InterDigital settles with Huawei
Authorities in China have threatened to arrest representatives of a US technology company currently embroiled in a patent dispute with phone maker Huawei, it has been claimed.
The Chinese National Development and Reform Commission (NDRC), China’s central planning agency, has said it "couldn't guarantee the safety” of those attached to InterDigital if they attended a meeting scheduled for today, December 18, according to the company.
The meeting is part of an investigation by the NDRC into InterDigital, a technology company which owns and licences patents on fundamental mobile phone technology.
The NDRC, which is thought to have taken a more assertive stance on enforcing the country’s laws against foreign companies, began its investigation after InterDigital filed an infringement complaint against Huawei and others at the International Trade Commission (ITC).
It suspected InterDigital of violating Chinese anti-monopoly laws.
The ITC is scheduled to issue a final decision later this week, but the NDRC had requested a meeting with InterDigital’s chief executive, William Merritt, in Beijing, today ahead of the decision.
However Merritt, who was unable to attend, has said representatives of the company, which he offered to send instead, had been warned not to attend and faced possible arrest if they did.
"It's highly unusual and, we think highly improper," Merritt said in a letter sent to the NDRC and seen by WIPR.
The letter said that, "in the light of the threat to detain my executives," Merritt would not send anyone to attend the meeting.
“NDRC’s approach to this investigation has been very confusing to my company,” he added.
InterDigital is a Delaware-based group that holds a portfolio of patents in high-speed wireless communications.
Merritt said that, although InterDigital had Chinese patents, it had not filed lawsuits there against Huawei and had only made non-binding offers to license the patents.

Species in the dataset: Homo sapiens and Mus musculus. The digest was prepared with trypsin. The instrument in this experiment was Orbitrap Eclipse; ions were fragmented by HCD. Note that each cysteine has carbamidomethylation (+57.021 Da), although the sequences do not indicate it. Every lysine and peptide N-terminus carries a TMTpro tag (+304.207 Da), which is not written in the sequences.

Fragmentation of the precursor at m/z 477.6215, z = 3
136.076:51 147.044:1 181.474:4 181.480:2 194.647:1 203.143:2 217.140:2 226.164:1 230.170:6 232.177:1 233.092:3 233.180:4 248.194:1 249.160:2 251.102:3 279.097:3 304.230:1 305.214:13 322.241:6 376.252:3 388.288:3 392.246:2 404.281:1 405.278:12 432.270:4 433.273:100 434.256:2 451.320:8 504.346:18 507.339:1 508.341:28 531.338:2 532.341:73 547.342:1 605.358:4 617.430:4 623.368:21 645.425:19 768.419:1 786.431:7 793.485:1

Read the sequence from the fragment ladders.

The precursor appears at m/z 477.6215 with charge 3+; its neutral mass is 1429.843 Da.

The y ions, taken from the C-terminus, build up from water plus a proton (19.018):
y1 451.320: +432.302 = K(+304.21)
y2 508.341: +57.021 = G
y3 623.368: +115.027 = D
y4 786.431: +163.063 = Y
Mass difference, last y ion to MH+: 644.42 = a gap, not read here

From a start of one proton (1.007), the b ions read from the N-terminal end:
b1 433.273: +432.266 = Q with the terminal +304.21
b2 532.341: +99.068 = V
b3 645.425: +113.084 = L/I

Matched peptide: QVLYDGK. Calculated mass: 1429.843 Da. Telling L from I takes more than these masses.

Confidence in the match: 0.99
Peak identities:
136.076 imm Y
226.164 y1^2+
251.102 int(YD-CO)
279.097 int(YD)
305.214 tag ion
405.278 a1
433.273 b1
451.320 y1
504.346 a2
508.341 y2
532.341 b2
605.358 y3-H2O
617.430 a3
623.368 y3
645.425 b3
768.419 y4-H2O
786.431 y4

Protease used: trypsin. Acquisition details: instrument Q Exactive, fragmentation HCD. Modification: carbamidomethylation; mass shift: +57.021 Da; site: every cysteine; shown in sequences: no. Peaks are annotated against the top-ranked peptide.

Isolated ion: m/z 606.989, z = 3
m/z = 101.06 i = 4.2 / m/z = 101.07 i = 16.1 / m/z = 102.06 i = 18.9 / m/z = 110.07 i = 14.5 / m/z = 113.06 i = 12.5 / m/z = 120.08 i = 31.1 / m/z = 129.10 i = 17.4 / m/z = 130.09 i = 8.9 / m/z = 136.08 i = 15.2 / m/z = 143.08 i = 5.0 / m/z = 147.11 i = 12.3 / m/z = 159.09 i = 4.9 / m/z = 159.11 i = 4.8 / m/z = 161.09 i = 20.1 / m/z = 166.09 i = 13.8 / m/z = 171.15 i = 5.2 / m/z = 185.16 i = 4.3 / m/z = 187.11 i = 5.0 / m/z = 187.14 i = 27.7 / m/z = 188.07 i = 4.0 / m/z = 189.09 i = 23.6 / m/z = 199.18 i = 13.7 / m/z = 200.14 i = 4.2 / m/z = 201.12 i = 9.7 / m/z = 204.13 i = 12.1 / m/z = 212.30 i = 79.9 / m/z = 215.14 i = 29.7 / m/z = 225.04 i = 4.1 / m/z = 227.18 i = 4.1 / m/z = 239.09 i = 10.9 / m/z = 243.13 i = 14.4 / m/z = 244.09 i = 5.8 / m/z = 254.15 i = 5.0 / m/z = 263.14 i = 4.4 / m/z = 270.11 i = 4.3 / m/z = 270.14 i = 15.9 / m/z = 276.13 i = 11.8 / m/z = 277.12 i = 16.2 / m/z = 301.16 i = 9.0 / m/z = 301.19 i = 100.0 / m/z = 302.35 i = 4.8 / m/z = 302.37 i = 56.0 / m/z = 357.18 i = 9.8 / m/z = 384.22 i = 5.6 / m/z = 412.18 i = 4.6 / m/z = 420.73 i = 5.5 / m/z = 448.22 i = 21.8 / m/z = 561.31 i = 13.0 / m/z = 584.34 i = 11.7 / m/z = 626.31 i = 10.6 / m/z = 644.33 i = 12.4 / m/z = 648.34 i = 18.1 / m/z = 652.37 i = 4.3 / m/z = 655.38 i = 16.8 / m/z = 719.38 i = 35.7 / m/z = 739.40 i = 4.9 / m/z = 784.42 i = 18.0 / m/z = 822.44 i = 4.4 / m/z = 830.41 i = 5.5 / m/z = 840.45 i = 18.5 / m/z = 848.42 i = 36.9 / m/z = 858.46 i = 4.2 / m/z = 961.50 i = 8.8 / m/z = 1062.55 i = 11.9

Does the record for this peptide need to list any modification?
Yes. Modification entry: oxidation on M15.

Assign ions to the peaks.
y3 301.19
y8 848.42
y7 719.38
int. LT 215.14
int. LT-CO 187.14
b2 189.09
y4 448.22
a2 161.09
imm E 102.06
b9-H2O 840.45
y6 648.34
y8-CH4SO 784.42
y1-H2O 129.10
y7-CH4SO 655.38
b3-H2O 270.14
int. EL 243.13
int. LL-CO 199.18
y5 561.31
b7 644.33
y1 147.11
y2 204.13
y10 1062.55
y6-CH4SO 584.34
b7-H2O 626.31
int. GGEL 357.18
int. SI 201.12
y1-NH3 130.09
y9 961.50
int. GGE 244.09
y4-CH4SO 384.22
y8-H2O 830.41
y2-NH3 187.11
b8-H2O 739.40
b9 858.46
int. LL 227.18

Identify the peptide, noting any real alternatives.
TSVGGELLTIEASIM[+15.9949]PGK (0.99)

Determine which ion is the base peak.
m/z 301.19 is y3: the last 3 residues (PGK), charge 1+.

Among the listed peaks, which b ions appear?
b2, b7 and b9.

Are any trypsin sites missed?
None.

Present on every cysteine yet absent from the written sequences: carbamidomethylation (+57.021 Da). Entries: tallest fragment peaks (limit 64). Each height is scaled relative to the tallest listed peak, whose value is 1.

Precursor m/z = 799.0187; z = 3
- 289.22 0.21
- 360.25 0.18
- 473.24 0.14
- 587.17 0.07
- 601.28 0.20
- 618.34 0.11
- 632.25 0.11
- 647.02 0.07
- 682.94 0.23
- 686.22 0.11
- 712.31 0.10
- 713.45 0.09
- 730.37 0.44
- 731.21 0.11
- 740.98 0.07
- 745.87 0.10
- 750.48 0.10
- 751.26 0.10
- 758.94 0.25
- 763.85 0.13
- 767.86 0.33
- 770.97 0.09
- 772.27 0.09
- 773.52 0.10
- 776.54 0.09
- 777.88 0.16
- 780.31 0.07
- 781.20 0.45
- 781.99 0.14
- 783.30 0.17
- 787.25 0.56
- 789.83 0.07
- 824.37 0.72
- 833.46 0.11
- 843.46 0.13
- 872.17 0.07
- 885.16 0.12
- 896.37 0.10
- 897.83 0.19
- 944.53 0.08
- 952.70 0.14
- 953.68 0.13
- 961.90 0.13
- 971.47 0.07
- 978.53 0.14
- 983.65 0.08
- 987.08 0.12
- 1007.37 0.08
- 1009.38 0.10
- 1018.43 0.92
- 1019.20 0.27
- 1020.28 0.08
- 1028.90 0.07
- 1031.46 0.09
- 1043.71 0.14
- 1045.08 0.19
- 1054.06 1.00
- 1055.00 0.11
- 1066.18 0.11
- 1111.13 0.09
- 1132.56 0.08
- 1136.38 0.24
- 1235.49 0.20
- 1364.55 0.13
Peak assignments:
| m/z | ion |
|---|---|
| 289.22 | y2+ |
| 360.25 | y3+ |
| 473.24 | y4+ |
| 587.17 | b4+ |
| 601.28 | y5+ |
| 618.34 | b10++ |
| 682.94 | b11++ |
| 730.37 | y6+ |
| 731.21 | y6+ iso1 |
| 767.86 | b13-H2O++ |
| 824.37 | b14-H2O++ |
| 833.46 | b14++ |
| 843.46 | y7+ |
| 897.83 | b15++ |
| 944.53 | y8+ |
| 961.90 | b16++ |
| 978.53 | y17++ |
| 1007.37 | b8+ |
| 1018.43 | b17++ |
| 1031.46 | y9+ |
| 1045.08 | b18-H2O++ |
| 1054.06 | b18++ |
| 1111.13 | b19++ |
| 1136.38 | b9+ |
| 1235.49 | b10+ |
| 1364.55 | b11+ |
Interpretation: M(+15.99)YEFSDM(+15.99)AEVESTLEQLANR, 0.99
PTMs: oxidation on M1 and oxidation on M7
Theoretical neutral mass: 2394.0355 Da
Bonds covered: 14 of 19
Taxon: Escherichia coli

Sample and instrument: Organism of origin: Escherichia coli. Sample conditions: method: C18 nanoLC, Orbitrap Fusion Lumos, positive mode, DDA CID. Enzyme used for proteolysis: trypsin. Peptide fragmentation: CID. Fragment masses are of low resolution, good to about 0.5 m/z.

But Huawei, China's largest maker of phone network equipment, has filed complaints in both Europe and China accusing InterDigital of demanding excessive royalties and failing to fulfil its pledge to license patents on fair and reasonable terms.
The letter continues: “It is hard for us to understand how the making of non-binding proposals to Huawei for a patent license, with the hope of engaging in fruitful negotiations … could amount to a violation of the Chinese anti-monopoly law.”
Jeremy Oczek, partner at Bond Schoeneck & King PLLC in New York, said that, assuming the allegations are true, it was a “highly unusual and unprecedented approach” by the NDRC.
“It would be speculation to say why they may have made these alleged threats but patent disputes are sometimes highly contentious.
“From what I can tell this seems to be a long drawn out battle. InterDigital has a huge portfolio nearly of nearly 20,000 patents and has been asking industry to license those patents, while Huawei is a large player in China.”
A spokesman for InterDigital confirmed it had received a letter from the NDRC containing the threats.
“To this date, we have cooperated fully with the … investigation of our company, and continue to believe that we have done absolutely nothing wrong,” the spokesman said.
“However, we are simply unable to comply with any investigation that is accompanied by a threat to the safety of our executives.”
To continue reading, you need a subscription to WIPR. Start a subscription to WIPR for £455.
In-house feature articles, the archive and expert comment require a paid subscription. Subscribe now.
Want to give it a try? We are offering a two week free trial to the WIPR website – register and select “Free Trial” to begin access to the full WIPR archive and read the latest news, features and expert comment. Begin your free trial here.
Is your 2 week free trial about to end? Upgrade to a 12 month subscription for £455 now.
If you have already subscribed please login.
If you have any technical issues please email James Lynn on email@example.com.
NDRC, ITC, InterDigital, patent licensing, ITC, Huawei
InterDigital settles with Huawei